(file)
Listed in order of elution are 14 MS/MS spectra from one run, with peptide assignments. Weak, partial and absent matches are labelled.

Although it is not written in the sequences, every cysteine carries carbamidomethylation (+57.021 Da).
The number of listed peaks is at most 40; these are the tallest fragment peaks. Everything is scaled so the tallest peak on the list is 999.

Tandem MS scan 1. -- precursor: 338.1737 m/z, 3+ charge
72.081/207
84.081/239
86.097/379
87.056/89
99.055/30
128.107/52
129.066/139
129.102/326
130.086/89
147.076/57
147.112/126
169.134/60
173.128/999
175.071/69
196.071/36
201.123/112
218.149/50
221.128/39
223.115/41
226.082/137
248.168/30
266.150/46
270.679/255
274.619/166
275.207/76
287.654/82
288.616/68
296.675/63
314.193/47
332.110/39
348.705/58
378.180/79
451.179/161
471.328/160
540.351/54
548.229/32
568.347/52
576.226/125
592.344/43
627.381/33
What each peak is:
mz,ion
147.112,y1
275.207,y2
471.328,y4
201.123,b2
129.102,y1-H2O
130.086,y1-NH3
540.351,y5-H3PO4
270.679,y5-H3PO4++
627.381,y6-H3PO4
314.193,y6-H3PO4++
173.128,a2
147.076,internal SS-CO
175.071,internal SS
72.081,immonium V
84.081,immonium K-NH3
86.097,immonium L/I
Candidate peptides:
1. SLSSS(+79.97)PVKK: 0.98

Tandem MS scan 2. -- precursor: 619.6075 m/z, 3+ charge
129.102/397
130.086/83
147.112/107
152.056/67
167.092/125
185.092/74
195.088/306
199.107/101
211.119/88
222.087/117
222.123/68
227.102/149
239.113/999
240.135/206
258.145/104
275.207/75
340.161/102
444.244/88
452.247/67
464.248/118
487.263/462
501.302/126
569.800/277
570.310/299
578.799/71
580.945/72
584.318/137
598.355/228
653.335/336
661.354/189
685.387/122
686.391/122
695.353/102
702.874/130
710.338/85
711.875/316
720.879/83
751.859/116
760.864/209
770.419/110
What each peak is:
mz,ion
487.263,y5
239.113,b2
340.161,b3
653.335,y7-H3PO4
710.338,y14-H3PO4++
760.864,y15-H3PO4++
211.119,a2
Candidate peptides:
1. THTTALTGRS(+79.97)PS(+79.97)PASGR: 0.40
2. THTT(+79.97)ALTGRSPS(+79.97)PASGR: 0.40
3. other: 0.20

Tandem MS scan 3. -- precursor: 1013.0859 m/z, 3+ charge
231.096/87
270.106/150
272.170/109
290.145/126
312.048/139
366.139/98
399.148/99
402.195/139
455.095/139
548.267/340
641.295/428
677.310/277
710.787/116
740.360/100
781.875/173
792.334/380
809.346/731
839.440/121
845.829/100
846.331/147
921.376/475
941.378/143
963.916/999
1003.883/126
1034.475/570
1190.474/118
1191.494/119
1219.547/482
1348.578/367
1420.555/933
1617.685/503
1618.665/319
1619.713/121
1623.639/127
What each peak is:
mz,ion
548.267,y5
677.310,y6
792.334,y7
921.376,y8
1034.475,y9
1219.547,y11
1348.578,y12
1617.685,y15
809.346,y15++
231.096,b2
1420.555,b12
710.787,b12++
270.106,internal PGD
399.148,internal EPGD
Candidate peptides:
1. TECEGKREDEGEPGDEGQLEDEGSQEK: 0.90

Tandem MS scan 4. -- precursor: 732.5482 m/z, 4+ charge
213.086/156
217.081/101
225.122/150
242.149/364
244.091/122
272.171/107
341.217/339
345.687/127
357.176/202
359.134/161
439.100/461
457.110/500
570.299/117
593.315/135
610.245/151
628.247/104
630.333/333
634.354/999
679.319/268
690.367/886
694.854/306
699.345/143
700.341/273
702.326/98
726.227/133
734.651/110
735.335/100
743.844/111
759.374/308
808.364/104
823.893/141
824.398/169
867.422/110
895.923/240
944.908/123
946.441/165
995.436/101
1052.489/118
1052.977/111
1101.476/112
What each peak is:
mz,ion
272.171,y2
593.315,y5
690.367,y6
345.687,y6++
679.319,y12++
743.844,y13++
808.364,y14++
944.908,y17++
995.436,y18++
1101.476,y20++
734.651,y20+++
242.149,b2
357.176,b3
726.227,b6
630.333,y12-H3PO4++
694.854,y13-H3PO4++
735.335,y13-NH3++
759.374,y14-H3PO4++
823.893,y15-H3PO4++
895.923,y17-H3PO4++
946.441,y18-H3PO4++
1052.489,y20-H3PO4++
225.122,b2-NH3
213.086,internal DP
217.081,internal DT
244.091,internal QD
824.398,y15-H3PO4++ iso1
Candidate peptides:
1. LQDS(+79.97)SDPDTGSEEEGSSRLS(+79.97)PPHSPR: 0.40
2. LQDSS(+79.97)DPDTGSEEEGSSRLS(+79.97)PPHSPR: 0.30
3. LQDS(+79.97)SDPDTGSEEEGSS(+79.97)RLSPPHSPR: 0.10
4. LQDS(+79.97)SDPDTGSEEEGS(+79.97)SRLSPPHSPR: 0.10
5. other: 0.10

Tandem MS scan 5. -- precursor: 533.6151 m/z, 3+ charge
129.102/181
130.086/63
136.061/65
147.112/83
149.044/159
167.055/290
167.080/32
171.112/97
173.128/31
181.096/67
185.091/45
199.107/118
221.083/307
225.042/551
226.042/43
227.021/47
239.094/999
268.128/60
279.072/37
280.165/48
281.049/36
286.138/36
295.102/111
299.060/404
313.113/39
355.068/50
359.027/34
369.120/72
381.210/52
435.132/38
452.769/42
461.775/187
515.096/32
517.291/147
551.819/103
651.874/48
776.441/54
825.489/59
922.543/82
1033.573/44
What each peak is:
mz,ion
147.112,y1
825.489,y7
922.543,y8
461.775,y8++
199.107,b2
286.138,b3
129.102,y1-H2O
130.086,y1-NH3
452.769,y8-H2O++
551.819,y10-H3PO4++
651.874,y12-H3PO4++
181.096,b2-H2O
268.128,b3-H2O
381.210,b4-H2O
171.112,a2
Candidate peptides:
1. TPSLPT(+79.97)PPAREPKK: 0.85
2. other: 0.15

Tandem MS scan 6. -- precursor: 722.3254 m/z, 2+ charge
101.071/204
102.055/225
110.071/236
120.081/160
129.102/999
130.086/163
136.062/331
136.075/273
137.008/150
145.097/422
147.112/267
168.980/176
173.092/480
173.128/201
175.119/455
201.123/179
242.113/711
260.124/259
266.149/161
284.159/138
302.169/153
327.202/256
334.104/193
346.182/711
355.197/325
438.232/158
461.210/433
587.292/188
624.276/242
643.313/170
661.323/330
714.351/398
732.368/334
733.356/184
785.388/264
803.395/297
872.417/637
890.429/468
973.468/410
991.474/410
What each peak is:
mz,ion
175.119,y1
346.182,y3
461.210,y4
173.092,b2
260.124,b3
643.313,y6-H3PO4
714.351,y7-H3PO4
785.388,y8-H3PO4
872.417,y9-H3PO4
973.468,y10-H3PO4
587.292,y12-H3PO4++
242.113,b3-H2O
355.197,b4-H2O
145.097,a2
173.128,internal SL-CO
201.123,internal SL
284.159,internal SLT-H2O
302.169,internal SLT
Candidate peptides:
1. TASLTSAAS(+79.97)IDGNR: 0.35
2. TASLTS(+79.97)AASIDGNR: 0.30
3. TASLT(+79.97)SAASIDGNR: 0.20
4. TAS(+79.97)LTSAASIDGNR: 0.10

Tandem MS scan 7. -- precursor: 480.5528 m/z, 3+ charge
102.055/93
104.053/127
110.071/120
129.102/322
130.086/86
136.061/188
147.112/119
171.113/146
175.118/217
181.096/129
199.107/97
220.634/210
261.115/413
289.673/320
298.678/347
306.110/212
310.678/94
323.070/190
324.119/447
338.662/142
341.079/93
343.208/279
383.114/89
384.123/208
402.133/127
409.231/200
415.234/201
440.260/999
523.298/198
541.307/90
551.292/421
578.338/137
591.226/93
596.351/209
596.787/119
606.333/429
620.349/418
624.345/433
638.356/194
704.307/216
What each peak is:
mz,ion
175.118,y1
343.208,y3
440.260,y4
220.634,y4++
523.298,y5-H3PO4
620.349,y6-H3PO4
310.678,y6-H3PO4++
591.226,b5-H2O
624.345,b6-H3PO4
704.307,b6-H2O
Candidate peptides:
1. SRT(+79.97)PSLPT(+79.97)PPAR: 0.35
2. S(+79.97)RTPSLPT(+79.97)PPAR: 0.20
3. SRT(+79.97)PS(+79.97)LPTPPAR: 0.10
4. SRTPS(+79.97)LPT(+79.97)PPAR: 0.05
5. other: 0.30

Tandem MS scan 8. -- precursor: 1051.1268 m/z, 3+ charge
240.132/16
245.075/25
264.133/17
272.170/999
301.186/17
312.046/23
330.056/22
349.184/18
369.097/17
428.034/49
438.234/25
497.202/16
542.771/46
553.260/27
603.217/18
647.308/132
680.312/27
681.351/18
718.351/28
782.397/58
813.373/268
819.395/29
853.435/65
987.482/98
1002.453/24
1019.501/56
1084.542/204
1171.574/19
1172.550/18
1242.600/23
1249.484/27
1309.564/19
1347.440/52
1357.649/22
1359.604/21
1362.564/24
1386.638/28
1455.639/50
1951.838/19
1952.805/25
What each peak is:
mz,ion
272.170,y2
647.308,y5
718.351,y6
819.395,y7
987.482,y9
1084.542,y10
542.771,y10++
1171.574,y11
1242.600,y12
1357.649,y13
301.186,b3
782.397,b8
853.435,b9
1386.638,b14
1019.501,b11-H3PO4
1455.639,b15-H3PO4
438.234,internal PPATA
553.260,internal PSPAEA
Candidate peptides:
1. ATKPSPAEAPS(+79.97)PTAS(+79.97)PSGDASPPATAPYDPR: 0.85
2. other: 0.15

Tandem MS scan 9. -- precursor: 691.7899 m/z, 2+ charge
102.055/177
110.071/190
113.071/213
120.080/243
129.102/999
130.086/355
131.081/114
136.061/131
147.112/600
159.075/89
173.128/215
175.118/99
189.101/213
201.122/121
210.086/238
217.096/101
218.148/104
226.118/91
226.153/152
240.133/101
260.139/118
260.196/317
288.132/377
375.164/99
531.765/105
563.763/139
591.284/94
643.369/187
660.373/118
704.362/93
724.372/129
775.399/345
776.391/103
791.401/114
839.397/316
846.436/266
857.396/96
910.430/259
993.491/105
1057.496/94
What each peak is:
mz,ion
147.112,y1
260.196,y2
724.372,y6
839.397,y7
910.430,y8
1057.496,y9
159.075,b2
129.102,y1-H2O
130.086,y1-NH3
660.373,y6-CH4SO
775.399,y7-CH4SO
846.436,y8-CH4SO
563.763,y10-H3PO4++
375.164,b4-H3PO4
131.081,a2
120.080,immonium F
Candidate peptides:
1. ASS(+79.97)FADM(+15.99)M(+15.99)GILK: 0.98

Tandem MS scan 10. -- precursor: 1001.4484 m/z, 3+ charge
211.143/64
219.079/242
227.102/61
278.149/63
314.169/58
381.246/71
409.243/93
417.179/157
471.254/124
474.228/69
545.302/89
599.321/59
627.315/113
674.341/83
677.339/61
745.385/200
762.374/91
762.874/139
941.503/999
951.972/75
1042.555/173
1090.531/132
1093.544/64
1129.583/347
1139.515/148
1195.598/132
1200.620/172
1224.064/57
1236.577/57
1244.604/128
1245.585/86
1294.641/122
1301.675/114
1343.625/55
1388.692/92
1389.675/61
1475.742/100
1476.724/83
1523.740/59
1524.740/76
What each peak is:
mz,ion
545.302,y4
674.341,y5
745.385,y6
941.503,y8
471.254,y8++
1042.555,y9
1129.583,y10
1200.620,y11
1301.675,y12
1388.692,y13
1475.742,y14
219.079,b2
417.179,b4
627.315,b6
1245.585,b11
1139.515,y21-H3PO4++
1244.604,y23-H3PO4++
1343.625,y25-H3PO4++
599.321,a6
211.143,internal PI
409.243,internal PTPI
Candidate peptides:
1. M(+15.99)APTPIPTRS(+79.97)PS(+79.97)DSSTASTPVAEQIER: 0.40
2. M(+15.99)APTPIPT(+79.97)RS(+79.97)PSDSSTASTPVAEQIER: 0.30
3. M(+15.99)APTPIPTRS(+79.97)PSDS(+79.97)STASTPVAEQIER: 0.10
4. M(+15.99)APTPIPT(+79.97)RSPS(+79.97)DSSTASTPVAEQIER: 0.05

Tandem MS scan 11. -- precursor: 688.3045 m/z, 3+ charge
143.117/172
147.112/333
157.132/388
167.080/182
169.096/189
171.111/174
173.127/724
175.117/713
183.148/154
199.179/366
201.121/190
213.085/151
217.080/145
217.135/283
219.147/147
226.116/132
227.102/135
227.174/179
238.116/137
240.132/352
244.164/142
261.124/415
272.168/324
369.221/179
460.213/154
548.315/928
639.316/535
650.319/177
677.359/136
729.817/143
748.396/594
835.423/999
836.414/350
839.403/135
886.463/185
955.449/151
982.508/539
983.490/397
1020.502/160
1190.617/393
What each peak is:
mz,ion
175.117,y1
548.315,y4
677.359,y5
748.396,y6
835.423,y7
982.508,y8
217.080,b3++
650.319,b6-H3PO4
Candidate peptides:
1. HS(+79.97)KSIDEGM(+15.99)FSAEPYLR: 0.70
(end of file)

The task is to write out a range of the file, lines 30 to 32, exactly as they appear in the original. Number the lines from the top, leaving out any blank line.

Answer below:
287.654/82
288.616/68
296.675/63